Fila Brazillia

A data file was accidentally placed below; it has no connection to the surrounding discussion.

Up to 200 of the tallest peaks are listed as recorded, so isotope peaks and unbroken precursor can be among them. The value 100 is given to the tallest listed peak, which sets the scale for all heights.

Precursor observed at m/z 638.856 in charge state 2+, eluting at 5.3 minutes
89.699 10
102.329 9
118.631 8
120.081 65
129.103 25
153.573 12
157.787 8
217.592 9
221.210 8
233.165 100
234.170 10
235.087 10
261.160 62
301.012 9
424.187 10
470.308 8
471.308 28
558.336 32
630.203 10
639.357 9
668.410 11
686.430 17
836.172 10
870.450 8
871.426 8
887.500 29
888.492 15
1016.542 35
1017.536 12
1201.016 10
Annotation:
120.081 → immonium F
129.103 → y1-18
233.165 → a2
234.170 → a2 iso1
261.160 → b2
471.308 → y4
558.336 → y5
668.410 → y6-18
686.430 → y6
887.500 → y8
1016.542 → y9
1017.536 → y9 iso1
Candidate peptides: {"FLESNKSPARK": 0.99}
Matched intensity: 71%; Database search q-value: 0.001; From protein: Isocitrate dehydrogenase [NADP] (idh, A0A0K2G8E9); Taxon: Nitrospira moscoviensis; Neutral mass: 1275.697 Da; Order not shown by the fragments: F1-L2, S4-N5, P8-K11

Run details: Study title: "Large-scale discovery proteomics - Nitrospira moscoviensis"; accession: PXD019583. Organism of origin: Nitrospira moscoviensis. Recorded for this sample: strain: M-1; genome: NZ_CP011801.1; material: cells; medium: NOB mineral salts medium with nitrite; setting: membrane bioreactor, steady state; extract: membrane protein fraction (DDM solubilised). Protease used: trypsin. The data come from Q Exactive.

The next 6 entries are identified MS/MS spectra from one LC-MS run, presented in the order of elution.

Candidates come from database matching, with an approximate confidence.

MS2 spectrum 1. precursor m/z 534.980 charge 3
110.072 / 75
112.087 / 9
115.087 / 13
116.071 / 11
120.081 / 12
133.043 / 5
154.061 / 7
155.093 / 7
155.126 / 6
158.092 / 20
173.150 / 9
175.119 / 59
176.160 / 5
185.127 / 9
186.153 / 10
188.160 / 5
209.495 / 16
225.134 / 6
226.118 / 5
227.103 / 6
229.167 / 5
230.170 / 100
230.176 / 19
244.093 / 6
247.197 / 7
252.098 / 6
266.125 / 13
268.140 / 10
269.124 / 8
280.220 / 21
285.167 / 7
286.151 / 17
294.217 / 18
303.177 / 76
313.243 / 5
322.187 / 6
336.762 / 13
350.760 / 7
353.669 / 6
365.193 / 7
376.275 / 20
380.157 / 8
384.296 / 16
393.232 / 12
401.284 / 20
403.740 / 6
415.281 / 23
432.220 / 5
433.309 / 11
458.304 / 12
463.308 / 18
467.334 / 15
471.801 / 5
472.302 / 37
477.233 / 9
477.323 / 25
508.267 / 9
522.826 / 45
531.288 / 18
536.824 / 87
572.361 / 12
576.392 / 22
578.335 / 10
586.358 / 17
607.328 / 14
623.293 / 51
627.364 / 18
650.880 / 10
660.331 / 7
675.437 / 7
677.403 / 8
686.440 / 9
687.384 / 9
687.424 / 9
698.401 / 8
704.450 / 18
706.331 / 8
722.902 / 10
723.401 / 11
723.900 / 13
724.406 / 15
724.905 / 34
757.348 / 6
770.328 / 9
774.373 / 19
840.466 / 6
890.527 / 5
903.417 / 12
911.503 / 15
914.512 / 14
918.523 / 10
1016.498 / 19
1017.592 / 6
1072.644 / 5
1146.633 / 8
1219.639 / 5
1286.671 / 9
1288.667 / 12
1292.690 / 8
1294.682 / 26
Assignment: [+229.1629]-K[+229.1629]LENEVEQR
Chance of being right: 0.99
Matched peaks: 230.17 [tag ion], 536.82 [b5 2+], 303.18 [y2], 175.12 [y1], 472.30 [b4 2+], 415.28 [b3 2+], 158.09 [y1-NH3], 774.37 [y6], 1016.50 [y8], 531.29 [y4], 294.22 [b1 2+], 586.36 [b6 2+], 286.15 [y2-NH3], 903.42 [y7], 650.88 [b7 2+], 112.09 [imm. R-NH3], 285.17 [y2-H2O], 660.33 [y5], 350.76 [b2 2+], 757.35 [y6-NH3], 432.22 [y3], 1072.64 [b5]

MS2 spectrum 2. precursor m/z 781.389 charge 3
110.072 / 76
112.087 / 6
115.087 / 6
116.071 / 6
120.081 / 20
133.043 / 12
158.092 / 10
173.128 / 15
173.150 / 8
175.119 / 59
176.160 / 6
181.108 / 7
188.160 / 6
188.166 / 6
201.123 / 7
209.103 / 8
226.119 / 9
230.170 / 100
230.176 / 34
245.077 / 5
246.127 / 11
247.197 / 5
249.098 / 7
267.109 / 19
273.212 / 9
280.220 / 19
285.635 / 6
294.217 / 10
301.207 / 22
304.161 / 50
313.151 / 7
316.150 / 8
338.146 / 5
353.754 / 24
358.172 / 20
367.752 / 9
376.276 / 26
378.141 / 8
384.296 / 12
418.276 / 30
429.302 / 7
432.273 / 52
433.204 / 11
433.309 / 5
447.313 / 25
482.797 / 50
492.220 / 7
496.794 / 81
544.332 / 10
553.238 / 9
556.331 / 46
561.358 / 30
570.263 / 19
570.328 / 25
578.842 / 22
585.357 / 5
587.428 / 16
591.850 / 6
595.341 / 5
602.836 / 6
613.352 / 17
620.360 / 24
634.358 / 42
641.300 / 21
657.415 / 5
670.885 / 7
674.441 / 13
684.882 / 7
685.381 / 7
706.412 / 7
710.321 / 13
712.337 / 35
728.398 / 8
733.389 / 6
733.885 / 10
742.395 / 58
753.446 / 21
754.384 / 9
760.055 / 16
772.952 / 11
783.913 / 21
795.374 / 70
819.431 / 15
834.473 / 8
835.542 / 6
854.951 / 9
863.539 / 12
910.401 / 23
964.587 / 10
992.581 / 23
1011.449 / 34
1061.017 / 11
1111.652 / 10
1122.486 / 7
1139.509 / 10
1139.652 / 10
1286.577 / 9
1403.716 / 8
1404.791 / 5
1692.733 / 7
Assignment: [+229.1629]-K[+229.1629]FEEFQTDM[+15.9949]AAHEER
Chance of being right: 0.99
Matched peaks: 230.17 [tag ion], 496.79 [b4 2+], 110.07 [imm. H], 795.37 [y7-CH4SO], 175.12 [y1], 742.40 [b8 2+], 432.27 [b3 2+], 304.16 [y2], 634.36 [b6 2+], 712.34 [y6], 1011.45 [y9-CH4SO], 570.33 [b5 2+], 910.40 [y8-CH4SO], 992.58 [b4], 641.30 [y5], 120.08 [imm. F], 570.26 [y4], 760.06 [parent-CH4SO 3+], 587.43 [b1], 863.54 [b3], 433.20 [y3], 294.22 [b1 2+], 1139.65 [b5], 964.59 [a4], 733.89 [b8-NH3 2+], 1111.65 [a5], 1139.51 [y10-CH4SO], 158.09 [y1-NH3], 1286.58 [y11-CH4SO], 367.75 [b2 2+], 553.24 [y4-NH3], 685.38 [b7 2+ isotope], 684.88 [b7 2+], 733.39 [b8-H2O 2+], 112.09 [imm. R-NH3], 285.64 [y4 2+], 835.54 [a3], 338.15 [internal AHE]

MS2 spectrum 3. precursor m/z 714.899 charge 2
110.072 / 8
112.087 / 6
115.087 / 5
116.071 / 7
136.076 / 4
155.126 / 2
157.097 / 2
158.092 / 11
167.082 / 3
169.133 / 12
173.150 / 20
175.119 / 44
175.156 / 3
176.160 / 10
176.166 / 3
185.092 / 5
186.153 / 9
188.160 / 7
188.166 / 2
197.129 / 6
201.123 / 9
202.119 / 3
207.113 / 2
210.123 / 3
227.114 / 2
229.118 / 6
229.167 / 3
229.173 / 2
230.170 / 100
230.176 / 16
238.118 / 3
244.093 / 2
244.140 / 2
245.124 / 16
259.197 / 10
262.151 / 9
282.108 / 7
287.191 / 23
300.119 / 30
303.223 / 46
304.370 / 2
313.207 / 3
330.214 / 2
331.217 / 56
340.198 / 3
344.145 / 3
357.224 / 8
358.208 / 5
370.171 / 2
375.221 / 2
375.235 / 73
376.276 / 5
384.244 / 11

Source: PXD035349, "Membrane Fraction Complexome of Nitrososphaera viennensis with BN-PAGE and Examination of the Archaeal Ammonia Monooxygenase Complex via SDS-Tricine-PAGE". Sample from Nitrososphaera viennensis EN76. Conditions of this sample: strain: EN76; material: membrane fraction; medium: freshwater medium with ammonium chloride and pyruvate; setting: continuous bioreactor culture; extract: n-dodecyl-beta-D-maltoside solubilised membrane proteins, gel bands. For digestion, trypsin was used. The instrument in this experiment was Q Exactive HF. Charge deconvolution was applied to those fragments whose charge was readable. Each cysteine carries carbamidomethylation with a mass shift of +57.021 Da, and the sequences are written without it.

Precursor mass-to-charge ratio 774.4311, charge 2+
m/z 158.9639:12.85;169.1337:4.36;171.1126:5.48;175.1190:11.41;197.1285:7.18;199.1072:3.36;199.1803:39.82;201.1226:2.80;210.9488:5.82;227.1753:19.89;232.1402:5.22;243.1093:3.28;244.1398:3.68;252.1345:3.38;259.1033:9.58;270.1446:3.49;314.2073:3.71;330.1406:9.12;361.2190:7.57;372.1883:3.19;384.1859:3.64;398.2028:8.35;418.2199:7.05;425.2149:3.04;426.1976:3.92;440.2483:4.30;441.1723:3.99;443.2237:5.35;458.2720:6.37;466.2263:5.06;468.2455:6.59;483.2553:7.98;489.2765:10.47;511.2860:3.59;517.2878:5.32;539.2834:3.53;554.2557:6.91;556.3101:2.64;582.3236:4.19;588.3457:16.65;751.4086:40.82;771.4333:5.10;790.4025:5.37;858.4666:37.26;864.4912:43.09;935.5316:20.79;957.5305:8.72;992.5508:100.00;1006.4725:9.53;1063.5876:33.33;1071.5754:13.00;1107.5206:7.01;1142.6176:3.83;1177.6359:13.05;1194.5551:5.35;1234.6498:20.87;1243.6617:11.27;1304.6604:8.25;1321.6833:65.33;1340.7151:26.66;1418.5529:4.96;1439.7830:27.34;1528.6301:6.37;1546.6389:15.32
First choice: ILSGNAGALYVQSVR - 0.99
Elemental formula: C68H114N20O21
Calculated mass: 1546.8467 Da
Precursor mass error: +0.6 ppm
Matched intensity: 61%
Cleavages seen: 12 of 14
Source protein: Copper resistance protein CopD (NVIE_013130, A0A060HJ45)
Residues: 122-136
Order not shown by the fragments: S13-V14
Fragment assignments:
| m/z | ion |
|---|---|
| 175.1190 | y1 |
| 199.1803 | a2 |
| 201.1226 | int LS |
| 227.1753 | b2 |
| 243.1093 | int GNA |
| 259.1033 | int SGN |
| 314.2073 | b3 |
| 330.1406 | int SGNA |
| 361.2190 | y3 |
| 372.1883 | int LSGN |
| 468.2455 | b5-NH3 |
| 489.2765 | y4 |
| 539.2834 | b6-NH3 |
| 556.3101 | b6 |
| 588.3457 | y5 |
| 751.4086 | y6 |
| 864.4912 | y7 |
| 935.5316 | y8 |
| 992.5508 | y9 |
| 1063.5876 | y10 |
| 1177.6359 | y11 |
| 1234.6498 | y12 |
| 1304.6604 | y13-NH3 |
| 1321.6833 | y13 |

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For listeners unimpressed by their parade of a half-dozen solid (though samey) LPs, the Fila Brazillia duo proved their immense talents during 2000-2001 with an excellent remix compilation (Brazilification) and an equally solid mix album (Another Late Night). Returning with another studio album at the start of 2002, Steve Cobby and David McSherry busied themselves demonstrating their fluency with the wide range of sounds contemporary electronica draws on, but also revealed a few new influences as well. The opener, "Bumblehaun," is a clever reinterpretation of clich├ęd '80s dance with brief touches of rocksteady and dub, while "DNA" features a dingy bassline and a mid-tempo beatbox over the usual call-to-prayer Middle Eastern vocals (samples from Dead Can Dance). Vocalist Steve Edwards was wisely tapped for four tracks, including "We Build Arks," with spaced-out, reverbed trumpets and spider-thin piano-bass triumphing over Edwards' deeply felt vocals. And much like Groove Armada, who'd mellowed out so far they recruited folk hero Richie Havens six months earlier, Cobby and McSherry even haul out the acoustic guitars for "The Green Green Grass of Homegrown," a tender, roots-sensitive (no pun) slice of blissed-out pop.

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